NORTHFIELD — Catholics at St. Gianna Beretta Molla Parish were advised to become closer with God as they gathered on Ash Wednesday.

For Christians, the day marked the beginning of the 40-day period of Lent leading up to Easter on April 20. Catholics, Episcopalians and members of several other denominations receive ashes upon their foreheads in the sign of the cross.

“Repent and believe in the Gospel,” said the Rev. Patrick J. Mangan, the visiting priest. “Remember that you are dust and into dust you are returned.”

Prayer, fasting and alms-giving are the three strengths of Lenten observance, Mangan said, “as ancient as Christianity itself, and there is no substitute for it. Faith is the soul of prayer, and mercy is its lifeblood.”

On this Ash Wednesday, he said, “given to you and me by God’s provenance is a chance for a new beginning. ... Let’s take that chance and begin this day to follow the Lord with all our heart and all our soul.”

Tim Wainwright of Northfield, a lieutenant with the Margate Fire Department, was there with his daughters Alivia, 6, and Ella, 2.

“We come every year,” Wainwright said. “Especially now that (Alivia) is in CCD.”

So what is he giving up for Lent?

“Me, I’m probably giving up sodas,” he said.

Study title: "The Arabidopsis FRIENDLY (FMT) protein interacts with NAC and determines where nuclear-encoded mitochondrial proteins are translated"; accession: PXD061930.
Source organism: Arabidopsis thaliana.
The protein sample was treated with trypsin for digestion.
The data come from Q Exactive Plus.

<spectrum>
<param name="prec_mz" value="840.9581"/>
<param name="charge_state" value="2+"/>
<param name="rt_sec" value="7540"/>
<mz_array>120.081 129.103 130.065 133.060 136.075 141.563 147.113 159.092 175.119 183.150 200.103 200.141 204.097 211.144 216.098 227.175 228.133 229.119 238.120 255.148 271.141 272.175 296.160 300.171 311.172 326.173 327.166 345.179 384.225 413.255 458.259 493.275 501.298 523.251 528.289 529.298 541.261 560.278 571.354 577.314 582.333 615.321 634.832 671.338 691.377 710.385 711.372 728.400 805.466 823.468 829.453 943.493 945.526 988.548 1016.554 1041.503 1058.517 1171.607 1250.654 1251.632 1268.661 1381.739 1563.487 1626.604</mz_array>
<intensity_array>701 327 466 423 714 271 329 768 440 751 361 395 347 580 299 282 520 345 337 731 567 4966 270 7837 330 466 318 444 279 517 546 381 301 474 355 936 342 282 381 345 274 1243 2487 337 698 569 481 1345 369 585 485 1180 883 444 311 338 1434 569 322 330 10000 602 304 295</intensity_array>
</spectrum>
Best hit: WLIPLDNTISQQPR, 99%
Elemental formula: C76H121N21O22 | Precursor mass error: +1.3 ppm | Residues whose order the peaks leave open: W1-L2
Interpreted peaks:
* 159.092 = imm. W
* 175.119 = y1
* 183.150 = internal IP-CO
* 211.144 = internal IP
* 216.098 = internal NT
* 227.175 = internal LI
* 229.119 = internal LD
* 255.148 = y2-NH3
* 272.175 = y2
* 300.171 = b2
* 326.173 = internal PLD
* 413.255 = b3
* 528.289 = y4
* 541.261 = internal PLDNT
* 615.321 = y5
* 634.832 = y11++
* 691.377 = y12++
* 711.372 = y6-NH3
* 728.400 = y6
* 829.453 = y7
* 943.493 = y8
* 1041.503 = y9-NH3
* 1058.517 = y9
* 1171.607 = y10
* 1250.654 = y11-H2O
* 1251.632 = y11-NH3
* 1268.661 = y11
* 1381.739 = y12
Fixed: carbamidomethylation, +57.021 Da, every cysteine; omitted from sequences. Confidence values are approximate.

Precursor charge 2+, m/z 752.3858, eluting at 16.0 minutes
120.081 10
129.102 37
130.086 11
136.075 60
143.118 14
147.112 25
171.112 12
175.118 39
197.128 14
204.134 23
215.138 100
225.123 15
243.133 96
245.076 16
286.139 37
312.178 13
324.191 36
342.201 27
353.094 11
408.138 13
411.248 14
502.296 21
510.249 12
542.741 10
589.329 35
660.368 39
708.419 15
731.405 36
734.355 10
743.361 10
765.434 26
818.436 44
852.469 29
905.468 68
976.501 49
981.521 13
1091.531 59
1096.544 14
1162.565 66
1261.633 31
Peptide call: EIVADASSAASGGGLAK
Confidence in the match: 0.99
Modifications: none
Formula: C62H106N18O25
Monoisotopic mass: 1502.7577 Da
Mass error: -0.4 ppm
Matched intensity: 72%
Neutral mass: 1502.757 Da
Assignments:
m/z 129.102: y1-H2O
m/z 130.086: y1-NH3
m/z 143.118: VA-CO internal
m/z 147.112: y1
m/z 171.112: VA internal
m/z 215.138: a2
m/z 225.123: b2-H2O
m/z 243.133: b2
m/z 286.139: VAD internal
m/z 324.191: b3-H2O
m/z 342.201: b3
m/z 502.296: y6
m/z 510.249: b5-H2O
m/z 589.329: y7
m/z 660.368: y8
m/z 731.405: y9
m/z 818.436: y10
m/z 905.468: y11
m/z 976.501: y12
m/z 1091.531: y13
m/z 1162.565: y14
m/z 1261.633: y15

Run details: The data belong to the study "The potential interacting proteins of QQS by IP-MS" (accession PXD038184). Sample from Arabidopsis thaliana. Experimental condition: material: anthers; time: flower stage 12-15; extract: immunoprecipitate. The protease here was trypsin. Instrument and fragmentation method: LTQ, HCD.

The Stunda family, of Northfield, had to think when asked what they were giving up. Jeremy, 6, went with chocolate, while J.J., 8, after much consideration, also went with chocolate. As for their father, Jim: “My phone, supposedly.”

Aixell Mercedes, of Linwood, said she was giving up sweets, though her daughter, Aixell Perez, 6, could only shrug.

One parishioner gave an enigmatic answer when asked what she was giving up.

“What I wanted to do, my family talked me out of,” she said.

What was that?

“A vow of silence.”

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Senior copy editor for the Press of Atlantic City. Have worked as a reporter, copy editor and news editor with the paper since 1985. A graduate of the University of Delaware.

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